Distribution and Determinants of Colorectal Cancer, Kingdom of Saudi Arabia, 2004 - 2010 Open Access

Alrouaili, Marei Khalif (2015)

Permanent URL: https://etd.library.emory.edu/concern/etds/7s75dc644?locale=en


Background: Colorectal cancer (CRC) is the fastest growing cause of cancer-related illnesses and deaths globally and (in particular) in the Kingdom of Saudi Arabia (KSA). The purposes of this study were to investigate trends in CRC incidence rates (IRs) from 2004 - 2010 in KSA; make recommendations for further investigation; and offer options for policy change.

Methods: We estimated the IRs and 95% confidence Intervals (CIs) of CRC in KSA from 2004 - 2010. The CRC IRs were stratified by nationality, gender, and the 13 administrative regions. IRs were estimated using the number of cases per year over the total population per 100,000 individuals.

Results: We observed a consistent increase of CRC IRs over the time period of the study. This increase of was statistically significant from 2004 (IR=4.06; 95%CI=3.79-4.32) to 2010 (IR=5.62; 95%CI=5.34-5.9), with a substantially high IR in 2009. Among Saudis, a significant increase was observed in IR from 2004 (IR=4.05; 95%CI=3.74-4.36) to 2010 (IR=6.01; 95%CI=5.66-6.36). Among non-Saudis, a similar trend was also observed in IR from 2004 (IR=3.64; 95% CI=3.17-4.12) to 2010 (IR=4.07; 95%CI=4.24-5.16). Among males, the IR increased significantly from 2004 - 2010, from 4.26 in 2004 (95%CI=3.9-4.62) to 5.68 in 2010 (95%CI=5.31-6.06). A similarly significant increase in IR was also observed among females, from 3.8 in 2004 (95%CI=3.42-4.18), to 5.55 in 2010 (95%CI=5.13-5.97). The differences in IRs by gender were not statistically significant except in the years 2005 and 2009.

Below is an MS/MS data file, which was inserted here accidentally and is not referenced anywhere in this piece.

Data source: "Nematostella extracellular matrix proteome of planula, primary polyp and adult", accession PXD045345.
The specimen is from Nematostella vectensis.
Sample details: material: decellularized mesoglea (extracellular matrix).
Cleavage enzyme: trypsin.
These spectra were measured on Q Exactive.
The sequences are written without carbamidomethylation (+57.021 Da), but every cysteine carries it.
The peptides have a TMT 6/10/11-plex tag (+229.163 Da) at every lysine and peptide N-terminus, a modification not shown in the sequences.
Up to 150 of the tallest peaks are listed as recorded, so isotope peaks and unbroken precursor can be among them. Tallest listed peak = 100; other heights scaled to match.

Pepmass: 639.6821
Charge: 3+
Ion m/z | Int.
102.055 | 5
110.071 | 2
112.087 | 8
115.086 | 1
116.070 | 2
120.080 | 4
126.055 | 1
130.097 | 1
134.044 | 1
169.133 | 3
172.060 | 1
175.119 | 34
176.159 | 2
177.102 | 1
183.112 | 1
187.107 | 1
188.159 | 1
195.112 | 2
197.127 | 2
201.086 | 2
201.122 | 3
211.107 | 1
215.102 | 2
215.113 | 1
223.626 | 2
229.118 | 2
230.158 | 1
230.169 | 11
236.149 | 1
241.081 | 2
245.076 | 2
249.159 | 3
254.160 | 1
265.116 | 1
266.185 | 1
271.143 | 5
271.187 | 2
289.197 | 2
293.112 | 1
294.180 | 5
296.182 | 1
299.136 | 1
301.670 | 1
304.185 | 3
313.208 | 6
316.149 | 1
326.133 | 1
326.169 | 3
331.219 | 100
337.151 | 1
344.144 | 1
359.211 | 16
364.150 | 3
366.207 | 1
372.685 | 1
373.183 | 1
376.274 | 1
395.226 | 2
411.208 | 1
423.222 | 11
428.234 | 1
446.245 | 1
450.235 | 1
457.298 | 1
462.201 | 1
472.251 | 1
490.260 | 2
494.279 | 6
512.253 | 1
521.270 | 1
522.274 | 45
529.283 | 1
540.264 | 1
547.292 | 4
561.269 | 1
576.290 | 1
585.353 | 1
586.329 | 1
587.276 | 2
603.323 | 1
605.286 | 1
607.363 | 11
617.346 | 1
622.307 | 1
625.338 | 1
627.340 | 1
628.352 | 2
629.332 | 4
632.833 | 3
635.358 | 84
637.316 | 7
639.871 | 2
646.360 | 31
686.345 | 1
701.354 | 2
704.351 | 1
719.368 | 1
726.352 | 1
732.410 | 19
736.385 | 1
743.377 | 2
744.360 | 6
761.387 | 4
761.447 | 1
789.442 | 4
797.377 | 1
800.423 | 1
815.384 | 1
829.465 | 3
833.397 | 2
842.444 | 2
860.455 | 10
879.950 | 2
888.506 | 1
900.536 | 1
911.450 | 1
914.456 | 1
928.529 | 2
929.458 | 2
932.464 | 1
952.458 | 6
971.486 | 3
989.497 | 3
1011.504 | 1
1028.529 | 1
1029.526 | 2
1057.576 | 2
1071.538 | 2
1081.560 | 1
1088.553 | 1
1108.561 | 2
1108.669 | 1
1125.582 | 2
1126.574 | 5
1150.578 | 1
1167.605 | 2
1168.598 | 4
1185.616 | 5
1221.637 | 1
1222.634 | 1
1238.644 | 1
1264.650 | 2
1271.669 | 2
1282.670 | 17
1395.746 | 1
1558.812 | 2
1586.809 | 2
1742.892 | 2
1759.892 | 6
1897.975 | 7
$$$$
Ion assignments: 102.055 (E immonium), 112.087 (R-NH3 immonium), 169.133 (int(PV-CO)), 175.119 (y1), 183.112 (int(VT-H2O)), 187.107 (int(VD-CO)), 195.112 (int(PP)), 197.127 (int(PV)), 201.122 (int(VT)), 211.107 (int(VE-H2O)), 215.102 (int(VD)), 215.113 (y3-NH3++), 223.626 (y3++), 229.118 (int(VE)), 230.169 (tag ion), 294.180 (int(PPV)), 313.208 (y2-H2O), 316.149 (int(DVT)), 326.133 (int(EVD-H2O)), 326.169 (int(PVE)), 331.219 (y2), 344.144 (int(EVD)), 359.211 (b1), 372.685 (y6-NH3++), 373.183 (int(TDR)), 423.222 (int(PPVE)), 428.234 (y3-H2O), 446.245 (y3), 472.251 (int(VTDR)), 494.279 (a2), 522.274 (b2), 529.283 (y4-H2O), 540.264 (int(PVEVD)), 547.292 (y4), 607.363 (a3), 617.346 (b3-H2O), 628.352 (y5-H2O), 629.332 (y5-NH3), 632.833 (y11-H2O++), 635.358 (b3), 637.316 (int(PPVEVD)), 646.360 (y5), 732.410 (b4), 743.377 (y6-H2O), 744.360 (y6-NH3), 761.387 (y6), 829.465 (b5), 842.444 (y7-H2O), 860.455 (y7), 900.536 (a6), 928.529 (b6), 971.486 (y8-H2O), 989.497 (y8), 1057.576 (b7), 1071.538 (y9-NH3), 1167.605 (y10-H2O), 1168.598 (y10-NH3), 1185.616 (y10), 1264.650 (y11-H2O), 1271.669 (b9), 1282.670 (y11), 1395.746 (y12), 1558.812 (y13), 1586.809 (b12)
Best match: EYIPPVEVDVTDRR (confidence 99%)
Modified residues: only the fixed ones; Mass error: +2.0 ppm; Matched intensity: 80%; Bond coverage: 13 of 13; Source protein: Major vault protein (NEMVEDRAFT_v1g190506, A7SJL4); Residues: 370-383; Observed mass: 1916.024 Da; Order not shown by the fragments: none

Conclusion: The incidence and mortality rates can be significantly diminished through early screening and detection, healthier diet, increased amounts of physical activity, and the elimination of harmful lifestyle habits. Recommendations for further study include probing into the reasons behind the higher rates of CRC in men versus women and possibly a separate study that includes the records of patients who have been seen by private doctors. Future studies should build on the conclusions from this research in order to narrow down the individuals for whom CRC poses a higher threat and determine additional common factors between them. It is the responsibility of public health departments to ensure the health and wellbeing of the KSA residents to the best of their ability.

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Tables and Figures...27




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